EXCLUSIVE: From Tokyo to the UK : A Conversation with Writer/ Director Lorenzo Fantini
LORENZO FANTINI is a Writer / Director and Artist with 15 years experience of independent creative projects in Tokyo and London. He has worked with many international artists / performers / film makers in a wide variety of Theatre / Fine Art and Film Activities.
Lorenzo is noted for his lilliputian micro writing artworks which he began in 2004 and continued through to 2010 in a series of joint and solo exhibitions in galleries and exhibition spaces in Tokyo.
He co-founded LAFAN Productions Team in 2009 to produce a series of Tokyo based genre films. including, Edonism; a surrealistic sci-fi thriller set in Tokyo, Walking Lost, A short film about lost love, and The Ballad of Harper Lee and Dickie. A supernatural thriller.
On returning to the UK, Lorenzo completed an MA Program in Screenwriting at Goldsmiths College, University of London. Upon graduation in 2014 he founded Screen Rebels, beginning a series of eight sell out showcases over the next year and half at The Proud Archivist in East London.
In 2015 Lorenzo collaborated with London Be Nice Productions with a theatrical adaption of his first Screen Rebels script, the political drama, The Choice, starring John Seaward & directed by Rosie Frecker. In 2016 he wrote the Star Wars fan film, Jedi’s Code, directed by Venezuelan Director, Carlos Boellinger and produced by Tin Cowboys.
In early 2017 along with Kai Henderson, Lorenzo brought Screen Rebels to the West End with a new series of sellout showcases…
Was there a defining moment for you to get into the film industry?
I studied drama and creative writing as an undergrad and my goal has always been to write for performance. Whilst living in Tokyo I was able to collaborate with some brilliant artists and I began to exhibit and perform across a series of theatre and performance art projects. It was through these experiences made contacts in Tokyo’s film community and started freelancing as Script Reader. Soon after I began making my own films and founded a production team. Together we made a series of zero budget films set in Tokyo, taking advantage of the incredible cityscapes and the crazy assed pop culture, our finest hour, a film centred around a a psychotic giant purple fox. It was a tremendously rewarding experience, and lead to my return to the UK to complete an MA in Screenwriting at Goldsmiths.
How did you first get involved with Screen Rebels and what was it about Superheroes that appealed to you?
Screen Rebels was founded straight after the completion of my MA in Screenwriting. I’d been back in the country less than a year and was looking to establish a collaborative community of writers and actors to create a platform and find an audience for our screenplays. There’s no better way than testing your material in front of a live audience, and as the show’s evolved we’ve developed a unique hybrid of Screenplay and performance, that uses the DNA of Film and Theatre.
Superheroes as a genre is my first love, I grew up watching Adam West’s Batman and Linda Carter’s Wonder Woman. As a 70s kid I was imprinted with these pop culture icons and they were my gateway drug to an expensive comicbook habit as a teen. When the idea of doing Superheroes as a showcase was broached, this gave me the perfect excuse to make my own superhero universe.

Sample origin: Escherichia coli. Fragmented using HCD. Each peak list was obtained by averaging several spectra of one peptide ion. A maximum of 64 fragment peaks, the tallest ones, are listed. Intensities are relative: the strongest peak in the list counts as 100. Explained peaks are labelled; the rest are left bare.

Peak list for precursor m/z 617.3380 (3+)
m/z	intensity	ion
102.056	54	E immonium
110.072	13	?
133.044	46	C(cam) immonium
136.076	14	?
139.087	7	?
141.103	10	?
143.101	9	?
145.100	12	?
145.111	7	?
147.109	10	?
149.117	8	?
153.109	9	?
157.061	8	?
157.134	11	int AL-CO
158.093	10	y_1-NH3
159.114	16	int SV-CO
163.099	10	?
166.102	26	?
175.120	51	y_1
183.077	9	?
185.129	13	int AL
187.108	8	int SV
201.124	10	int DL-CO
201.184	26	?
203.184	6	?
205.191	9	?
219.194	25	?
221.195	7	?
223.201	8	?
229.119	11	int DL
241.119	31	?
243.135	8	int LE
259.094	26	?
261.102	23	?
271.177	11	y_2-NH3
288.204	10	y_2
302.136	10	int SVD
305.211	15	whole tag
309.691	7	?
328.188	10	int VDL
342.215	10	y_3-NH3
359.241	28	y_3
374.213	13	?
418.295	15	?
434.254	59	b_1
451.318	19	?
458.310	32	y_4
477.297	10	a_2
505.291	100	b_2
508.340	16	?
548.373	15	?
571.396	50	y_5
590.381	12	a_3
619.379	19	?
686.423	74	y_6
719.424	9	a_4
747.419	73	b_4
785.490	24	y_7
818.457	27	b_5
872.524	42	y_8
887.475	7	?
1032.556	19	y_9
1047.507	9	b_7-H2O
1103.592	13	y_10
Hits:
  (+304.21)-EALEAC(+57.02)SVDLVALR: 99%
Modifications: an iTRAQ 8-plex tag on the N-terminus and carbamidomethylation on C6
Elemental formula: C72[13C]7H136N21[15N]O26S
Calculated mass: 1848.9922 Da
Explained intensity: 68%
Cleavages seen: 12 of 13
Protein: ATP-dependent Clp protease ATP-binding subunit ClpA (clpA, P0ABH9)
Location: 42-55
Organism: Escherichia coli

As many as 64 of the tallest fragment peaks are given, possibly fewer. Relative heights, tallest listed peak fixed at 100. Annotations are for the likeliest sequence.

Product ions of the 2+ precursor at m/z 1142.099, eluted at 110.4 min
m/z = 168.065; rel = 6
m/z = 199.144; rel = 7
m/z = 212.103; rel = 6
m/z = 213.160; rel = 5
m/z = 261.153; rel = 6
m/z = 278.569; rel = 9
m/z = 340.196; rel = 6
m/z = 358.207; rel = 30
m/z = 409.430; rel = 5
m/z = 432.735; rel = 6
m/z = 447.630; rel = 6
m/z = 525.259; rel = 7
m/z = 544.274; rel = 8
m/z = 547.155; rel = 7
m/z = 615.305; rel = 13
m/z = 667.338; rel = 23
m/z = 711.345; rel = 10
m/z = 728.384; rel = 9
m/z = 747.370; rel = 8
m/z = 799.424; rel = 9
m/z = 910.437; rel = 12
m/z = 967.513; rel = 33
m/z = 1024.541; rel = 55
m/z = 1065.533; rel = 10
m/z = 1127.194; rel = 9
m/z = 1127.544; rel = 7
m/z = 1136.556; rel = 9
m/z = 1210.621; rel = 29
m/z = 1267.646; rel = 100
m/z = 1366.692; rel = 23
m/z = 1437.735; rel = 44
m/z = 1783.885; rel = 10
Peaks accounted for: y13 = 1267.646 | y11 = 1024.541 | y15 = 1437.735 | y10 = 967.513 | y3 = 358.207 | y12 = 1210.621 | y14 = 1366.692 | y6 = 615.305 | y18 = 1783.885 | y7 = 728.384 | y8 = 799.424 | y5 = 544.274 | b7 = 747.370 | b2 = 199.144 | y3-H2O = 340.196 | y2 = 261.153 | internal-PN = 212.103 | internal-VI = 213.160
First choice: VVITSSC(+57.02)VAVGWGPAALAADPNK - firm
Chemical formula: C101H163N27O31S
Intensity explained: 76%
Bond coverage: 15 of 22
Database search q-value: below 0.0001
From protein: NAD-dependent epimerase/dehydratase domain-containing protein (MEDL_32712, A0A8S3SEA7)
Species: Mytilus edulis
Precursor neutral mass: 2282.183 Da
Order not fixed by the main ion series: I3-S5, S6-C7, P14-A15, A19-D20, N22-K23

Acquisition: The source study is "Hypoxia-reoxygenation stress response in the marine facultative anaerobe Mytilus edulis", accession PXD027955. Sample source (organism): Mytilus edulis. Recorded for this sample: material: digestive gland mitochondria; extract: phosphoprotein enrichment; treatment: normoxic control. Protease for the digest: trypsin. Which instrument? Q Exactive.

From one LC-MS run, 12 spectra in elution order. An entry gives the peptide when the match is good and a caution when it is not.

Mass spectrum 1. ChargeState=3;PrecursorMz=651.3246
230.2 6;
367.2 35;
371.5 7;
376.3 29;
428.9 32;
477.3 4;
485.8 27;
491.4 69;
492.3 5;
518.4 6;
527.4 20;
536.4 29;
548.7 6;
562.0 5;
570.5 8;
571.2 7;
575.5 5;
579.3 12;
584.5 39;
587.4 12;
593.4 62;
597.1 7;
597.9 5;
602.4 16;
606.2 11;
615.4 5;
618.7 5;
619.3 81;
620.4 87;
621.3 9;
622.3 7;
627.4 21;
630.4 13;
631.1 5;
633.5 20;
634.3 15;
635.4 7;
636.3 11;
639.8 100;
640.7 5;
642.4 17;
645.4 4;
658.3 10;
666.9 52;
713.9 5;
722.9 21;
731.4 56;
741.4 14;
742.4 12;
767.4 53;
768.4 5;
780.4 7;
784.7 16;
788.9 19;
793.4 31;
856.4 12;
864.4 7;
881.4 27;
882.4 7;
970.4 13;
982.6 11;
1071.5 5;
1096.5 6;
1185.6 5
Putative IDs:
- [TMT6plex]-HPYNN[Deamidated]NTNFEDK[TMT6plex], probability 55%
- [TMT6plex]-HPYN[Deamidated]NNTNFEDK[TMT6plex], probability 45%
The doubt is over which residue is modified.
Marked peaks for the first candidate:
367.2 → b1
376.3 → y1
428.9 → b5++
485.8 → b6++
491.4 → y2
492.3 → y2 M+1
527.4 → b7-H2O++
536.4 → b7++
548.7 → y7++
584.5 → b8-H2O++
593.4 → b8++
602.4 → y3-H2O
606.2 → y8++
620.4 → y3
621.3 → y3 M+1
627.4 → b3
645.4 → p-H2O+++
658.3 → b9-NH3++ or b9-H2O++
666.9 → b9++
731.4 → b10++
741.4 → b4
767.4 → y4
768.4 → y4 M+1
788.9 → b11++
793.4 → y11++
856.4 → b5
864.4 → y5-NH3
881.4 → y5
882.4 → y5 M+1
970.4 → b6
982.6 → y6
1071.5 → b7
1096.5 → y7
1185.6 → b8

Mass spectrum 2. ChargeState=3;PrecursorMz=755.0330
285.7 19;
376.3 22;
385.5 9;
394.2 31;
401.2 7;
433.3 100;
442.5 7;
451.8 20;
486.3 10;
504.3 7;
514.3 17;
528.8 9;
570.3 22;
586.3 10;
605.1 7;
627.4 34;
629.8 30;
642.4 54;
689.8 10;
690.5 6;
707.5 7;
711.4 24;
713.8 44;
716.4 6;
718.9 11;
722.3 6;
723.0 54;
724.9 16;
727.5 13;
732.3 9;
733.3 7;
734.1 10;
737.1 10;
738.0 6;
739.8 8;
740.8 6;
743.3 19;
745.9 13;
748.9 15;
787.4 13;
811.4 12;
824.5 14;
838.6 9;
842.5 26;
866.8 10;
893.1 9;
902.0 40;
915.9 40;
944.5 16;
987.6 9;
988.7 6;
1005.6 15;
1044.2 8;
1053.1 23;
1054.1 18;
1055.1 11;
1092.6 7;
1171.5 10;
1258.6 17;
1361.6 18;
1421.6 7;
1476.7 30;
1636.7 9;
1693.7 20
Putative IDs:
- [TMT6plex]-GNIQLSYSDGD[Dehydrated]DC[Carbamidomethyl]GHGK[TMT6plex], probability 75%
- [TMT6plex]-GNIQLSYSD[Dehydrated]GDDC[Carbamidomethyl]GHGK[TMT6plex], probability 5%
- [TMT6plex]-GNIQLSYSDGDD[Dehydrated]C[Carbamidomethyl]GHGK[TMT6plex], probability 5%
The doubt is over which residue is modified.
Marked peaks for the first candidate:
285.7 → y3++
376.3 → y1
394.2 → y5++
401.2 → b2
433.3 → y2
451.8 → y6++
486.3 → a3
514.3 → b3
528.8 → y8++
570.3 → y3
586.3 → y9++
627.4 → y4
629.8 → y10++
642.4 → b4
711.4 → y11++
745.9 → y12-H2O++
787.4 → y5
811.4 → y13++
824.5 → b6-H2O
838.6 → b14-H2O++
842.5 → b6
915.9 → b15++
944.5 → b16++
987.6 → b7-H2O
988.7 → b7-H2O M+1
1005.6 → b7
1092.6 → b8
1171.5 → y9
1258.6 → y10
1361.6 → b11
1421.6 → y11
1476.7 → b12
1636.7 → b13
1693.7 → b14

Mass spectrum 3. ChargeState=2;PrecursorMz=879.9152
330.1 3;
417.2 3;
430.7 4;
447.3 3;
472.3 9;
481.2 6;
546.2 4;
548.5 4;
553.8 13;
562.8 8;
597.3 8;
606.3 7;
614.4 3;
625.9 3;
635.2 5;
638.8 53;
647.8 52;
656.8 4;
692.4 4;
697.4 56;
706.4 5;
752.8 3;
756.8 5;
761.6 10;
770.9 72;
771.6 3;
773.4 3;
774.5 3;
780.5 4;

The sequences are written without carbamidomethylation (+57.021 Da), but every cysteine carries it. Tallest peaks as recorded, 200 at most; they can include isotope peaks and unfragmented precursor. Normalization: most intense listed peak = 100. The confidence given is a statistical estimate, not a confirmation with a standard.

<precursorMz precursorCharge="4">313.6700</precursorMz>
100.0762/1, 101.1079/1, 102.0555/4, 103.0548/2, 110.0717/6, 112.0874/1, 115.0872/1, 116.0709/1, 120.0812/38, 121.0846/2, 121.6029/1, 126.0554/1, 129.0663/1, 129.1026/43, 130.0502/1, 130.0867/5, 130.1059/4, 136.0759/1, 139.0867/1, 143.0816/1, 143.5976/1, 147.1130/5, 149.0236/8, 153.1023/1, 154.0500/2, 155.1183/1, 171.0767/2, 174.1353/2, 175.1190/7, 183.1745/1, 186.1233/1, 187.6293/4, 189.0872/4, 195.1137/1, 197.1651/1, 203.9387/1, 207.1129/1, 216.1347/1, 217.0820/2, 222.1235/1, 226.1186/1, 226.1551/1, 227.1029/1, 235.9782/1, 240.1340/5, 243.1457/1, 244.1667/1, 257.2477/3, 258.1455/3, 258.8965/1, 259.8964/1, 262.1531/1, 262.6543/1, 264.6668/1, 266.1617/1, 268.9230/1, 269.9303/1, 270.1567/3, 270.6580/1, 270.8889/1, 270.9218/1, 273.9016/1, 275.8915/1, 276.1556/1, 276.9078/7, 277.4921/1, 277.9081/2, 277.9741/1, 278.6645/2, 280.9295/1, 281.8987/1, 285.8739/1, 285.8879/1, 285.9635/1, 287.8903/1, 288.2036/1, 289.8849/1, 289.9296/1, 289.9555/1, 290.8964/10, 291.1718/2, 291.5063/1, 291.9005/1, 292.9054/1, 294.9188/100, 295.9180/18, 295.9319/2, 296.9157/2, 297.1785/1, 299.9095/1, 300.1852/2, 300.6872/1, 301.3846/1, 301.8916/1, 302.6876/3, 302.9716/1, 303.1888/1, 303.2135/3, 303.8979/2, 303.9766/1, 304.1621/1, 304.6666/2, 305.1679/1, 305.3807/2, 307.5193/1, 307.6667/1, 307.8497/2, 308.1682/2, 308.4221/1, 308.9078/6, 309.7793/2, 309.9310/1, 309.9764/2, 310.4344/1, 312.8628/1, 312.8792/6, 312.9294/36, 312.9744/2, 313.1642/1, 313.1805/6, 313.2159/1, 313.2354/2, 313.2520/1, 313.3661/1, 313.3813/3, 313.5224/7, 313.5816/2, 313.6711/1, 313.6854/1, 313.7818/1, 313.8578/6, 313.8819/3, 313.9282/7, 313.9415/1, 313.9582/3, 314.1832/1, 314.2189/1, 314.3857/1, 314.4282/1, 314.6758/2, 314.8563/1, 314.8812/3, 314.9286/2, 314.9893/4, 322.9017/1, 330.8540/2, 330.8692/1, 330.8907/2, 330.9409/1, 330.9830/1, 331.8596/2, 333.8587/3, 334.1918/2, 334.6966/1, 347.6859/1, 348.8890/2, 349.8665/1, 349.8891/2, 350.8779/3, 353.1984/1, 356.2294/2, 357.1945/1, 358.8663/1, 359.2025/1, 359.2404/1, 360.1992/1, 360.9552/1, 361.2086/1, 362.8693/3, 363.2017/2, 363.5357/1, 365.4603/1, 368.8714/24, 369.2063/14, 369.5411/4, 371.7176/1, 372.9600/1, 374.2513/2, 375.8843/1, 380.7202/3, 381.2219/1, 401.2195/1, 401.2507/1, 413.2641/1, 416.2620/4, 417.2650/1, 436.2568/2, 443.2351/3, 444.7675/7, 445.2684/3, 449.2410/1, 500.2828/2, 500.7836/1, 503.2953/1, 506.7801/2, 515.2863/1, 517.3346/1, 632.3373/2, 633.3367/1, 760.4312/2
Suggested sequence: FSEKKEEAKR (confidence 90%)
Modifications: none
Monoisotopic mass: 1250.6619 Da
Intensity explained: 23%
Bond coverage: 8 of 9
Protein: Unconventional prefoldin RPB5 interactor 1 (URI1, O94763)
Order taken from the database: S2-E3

What can you tell us about your story and what was the inspiration behind it?
I wrote the first screenplay, Last Flight of Apollo, it was inspired by the wonderful cast we’ve been working with on Love Bites and Rebirth. Our frequent collaborator, David Patrick Stucky, inspired the title character as this hybrid of Batman and Superman who’s at the end of a very long career. I’ve always loved The Dark Knight Returns and Watchmen – the story is my homage to those seminal works. Apollo’s a hero who’s preoccupied with his legacy and his children, who he feels aren’t living up to his high standards. It involves a deliciously twisted nemesis who’s able to exploit every single one of those flaws. It was hugely ambitious tale to tell in thirty minutes, but so rewarding to see it in execution.
What do you have coming up next with Screen Rebels?
Our next series of showcases are titled The Odysseys and we’ve got three new short screenplays about epic journeys ready to whisk our audiences away from the summer heat of London and out into worlds unknown! Think adventure, suspense, thrills, romance and mystery! As well as a lot of laughs along the way of course too.
Outside of Screen Rebels, what do you have coming up that you can tell us about?
I’m pretty much devoted full time to Screen Rebels at the moment, as I’m involved in all aspects of the organisation. Nevertheless when time and opportunity arises I’ve been involved in some terrific side projects. Last year, I collaborated with Tin Cowboys, on the Star Wars Fan Film, Jedi’s Code. Most recently with Alida Pantone, on her short film, The Guest.
Fandoms are a big part of the industry, what are some of your favourites?
I’m a huge Star Wars nerd, and can never get enough of the movies. Totally in love with what Disney has pulled off since the acquisition, and can’t wait for Rian Johnson’s Episode 8. I’m hopeful we’ll finally get that Obi Wan spin movie with Ewan McGregor to hopefully give his fabulous interpretation the space and story he deserves.
What advice do you have for someone aspiring to embark on a career in the film industry?
Get involved, don’t wait, find other aspiring film makers and get out there and start shooting something, anything, then share it and find your audience. It’s a huge industry, try out all aspects of the process and figure out what you like the best and then work your damnedest to be the very best you can be at.
SCREEN REBELS: THE ODYSSEYS COMES TO THE PHOENIX ARTIST CLUB ON AUGUST 6 + 9